Signup date: 28 Sep 2006 at 5:00pm
Last login: 13 Feb 2012 at 12:58pm
Post count: 338
Of all the PhD theses from my department I have seen; they only include a reference section for things that are specifically refered to in the text. When I mentioned this on the course I was told by the guy running it that this was "bad practice". The course was "How to write a PhD Thesis" run by the science and engineering department of the university's tranferable skills dept. On speaking with my supervisor and the department they say that, they require a reference section and if you choose to you can include a bibliography as well but that would be throwing yourself open to questions about any papers in the bibliography section.
But as the course was run by the university for their students I would have thought they should get things right
I've recently been to a thesis writing course run by my university, and have been told that a thesis should include a references section (consisting of papers/sources you refer to directly) AND a bibliography (containing all the papers you have read during your PhD).
At this session there were only ~10 of us all from different departments, and a number of us questioned this, the reply being that sources you read but don't refer to directly may influence your thinking and therefore should be credited.
This is the only time I have ever come across this way of thinking, and I am unaware of a thesis that contains both. I'm just wondering if anyone here has done or heard this before?? As it seems impractical to me
The reasons I'm doing research and hope to stay in research, when I finish my PhD is because I'm doing something that I enjoy and something that I want to do. Obviously I would like to be well paid, but I would prefer to do something I enjoyed for the next 30-40 years rather than just doing something that I hated because it was well paid - that would give me more fulfillment and make me happier.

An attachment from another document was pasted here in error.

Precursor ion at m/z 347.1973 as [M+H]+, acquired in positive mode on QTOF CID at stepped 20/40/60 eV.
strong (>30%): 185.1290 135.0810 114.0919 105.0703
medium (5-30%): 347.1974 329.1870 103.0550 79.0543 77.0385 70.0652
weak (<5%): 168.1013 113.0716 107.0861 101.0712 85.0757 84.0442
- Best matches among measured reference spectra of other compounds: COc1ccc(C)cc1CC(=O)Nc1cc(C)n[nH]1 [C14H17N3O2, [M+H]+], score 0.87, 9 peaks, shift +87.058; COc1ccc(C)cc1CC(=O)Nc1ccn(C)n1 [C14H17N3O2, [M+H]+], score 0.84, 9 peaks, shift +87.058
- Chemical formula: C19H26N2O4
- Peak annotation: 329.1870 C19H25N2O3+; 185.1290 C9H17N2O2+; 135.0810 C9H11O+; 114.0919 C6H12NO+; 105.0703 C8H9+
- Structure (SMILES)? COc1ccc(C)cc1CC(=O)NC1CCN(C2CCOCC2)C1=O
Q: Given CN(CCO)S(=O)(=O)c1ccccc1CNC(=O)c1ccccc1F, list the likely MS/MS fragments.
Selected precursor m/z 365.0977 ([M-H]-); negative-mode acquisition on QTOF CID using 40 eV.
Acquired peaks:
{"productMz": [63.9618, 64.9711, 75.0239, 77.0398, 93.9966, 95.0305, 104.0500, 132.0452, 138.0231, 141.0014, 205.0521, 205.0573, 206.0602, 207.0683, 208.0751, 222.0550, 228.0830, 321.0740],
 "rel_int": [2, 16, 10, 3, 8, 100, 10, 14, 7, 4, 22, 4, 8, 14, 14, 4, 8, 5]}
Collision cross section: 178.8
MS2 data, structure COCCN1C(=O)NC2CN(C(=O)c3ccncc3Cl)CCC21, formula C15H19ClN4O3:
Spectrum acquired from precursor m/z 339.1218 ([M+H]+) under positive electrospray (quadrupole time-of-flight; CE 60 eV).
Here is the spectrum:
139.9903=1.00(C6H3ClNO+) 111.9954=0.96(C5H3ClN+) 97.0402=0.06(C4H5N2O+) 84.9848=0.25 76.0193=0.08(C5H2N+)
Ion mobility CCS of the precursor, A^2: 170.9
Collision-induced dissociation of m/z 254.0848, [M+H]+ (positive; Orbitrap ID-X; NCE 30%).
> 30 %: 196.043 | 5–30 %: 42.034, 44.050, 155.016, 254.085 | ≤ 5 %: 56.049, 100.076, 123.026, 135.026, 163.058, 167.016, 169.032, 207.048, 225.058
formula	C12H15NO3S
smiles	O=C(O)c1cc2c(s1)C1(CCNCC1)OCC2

...As a result of there being no representitive body for PhD students the incoming PhD students don't know what to expect and nothing ever changes. I think if the university had a society/ some body that represented PhD students properly I don't think there would be so many problems
I think alot of the problems come from the position postgraduate students are in, they are in the middle of the system, they are neither staff in the university nor part of the undergraduate system.
As a result we are often overlooked, this is also not helped by the fact that much of our work is done in isolation and there isn't really a body that represents us either within the university or beyond
I haven't been to the writing up stage yet but I would say that you should write up in your own way and your own style. Going into detail is fine for your own work explaining the decisions you made and why you made them, but I would say you shouldn't be going into the same level of detail for other peoples work (unless these are the building blocks your work is built on).
I would speak to your supervisors and see if they can give you some pointers on some areas that you are going into too much detail (if in fact you are)
I guess then that a merit is considered the equivalent of a 2.1 at masters level which is a higher level than BSc 2.1
To be honest I don't think that many places take the grade of a masters too seriously because there are a few different grading systems. I think what matters is that you have a masters in that area and that you had a sufficiently good first degree to do a masters.
I've never heard of anyone asking for a specific grade at masters level
I did an MRes and there were only two grades Pass (50%+) and distinction (70%+), so I'm not sure where a merit grade comes in at.
As for percentage grades I got 69.4% in my MRes (so was totally gutted) and a 2.1 in my undergrad average of ~65%. I did better at MRes because I tend to do better in practical work than in exams and as my MRes was heavily practical based. I'm guessing nowadays it's easy to tell from transcripts how well people do as it's no just a grading system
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